Submitted by Zainab Gaafar

Street Photography: A Glimpse into Khartoum Architecture and Urban Design

Sudan Architecture News - Aug 21, 2017 - 11:17   17983 views

Street Photography: A Glimpse into Khartoum Architecture and Urban Design

Photography has gained immense popularity in Sudan especially in recent years after professional cameras and mobile phones became accessible to everyone. Photographers have taken the streets as their new studio and the building's facades have become the canvas for artists. This new trend has given architecture a new face to the public; while many buildings were forgotten or overlooked, street photography is shedding a new light on architecture and urban spaces and how people see and interact with them.

"As a photographer, street photography has its unique joy, and the streets are the best place to link the human to the surrounding space resulting in an environmental portrait that tells the complete story. It is definitely a strong means to educate the public about our immediate environment," said Ala Kheir, Founder of Sudanese Photographers.

Street Photography: A Glimpse into Khartoum Architecture and Urban Design

Image © Ala Kheir

Street Photography: A Glimpse into Khartoum Architecture and Urban Design

Image © Ala Kheir

Street Photography: A Glimpse into Khartoum Architecture and Urban Design

Image © Ala Kheir

Street Photography: A Glimpse into Khartoum Architecture and Urban Design

Image © Ala Kheir

Street Photography: A Glimpse into Khartoum Architecture and Urban Design

Image © Ala Kheir

Street Photography: A Glimpse into Khartoum Architecture and Urban Design

Image © Khalid Abdel Rahman

Artists such as Khalid Abdel Rahman are showing a different, more artistic side of architecture that we don’t usually see in regular architecture photography. Khalid has been taking pictures of simple abstract compositions on his everyday walk through the city, focusing on the aesthetics of details hidden in the urban fabric that mostly go unnoticed. He uses architecture photography as a visual reference for his urban landscape artwork.

Street Photography: A Glimpse into Khartoum Architecture and Urban Design

Image © Khalid Abdel Rahman

Street Photography: A Glimpse into Khartoum Architecture and Urban Design

Image © Khalid Abdel Rahman

Street Photography: A Glimpse into Khartoum Architecture and Urban Design

Image © Khalid Abdel Rahman

Street photographers are also highlighting the patterns and common unnoticed styles between unconnected buildings. Symmetry and geometrical patterns are a visual treat to see, understanding the relationship between architecture and the human factor.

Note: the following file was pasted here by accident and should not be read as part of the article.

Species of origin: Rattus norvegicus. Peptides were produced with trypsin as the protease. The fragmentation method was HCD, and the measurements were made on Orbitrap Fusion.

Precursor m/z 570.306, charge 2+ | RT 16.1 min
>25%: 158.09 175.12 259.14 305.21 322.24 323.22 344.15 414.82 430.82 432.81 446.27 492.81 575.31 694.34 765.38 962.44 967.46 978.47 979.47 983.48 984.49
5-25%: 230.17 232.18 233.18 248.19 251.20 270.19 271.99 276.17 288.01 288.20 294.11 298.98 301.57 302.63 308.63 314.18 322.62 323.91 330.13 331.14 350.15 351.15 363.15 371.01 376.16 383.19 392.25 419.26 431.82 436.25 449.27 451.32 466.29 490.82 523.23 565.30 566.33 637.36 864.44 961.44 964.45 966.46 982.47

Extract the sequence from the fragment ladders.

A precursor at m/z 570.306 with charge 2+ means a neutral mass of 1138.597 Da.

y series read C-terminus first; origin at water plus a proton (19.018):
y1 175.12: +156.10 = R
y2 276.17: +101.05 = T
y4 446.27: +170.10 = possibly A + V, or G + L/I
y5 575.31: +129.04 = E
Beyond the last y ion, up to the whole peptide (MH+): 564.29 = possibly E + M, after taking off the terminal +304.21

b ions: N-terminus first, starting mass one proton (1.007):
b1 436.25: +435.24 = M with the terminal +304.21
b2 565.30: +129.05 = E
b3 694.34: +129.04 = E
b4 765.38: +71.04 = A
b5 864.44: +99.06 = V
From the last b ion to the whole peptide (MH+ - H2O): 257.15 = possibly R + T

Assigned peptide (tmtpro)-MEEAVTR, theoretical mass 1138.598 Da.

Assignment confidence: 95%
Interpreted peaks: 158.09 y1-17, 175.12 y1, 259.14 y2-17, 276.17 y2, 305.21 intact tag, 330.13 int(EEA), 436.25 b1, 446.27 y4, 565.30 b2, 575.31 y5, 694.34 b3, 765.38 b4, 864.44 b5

Hisham Abdulaziz, a graphic design student, began mobile photography in 2012, and tries to show the diversity of the people and the culture and how it can be reflected on the buildings and facades showing behind them.

Street Photography: A Glimpse into Khartoum Architecture and Urban Design

Image © Hisham Abdulaziz

Street Photography: A Glimpse into Khartoum Architecture and Urban Design

Image © Hisham Abdulaziz

Street Photography: A Glimpse into Khartoum Architecture and Urban Design

Image © Hisham Abdulaziz

Social media, such as Instagram, made it quite accessible for photographers to share their everyday urban life, Muhammed Elsamani an environmental portrait photographer who started photography in 2013. He captures the everyday person in the urban context, seeing how people interact with buildings and public spaces, can be very enlightening to the urban designer.

Street Photography: A Glimpse into Khartoum Architecture and Urban Design

Image © Muhammed Elsamani

Street Photography: A Glimpse into Khartoum Architecture and Urban Design

Image © Muhammed Elsamani

Street Photography: A Glimpse into Khartoum Architecture and Urban Design

Image © Muhammed Elsamani

Street Photography: A Glimpse into Khartoum Architecture and Urban Design

Image © Muhammed Elsamani

There are dozens of aspiring and established street photographers in Sudan, and through their lenses, they open a much-needed window into life in a country that has been locked away from the world’s eyes for decades.

Top image © Hisham Abdulaziz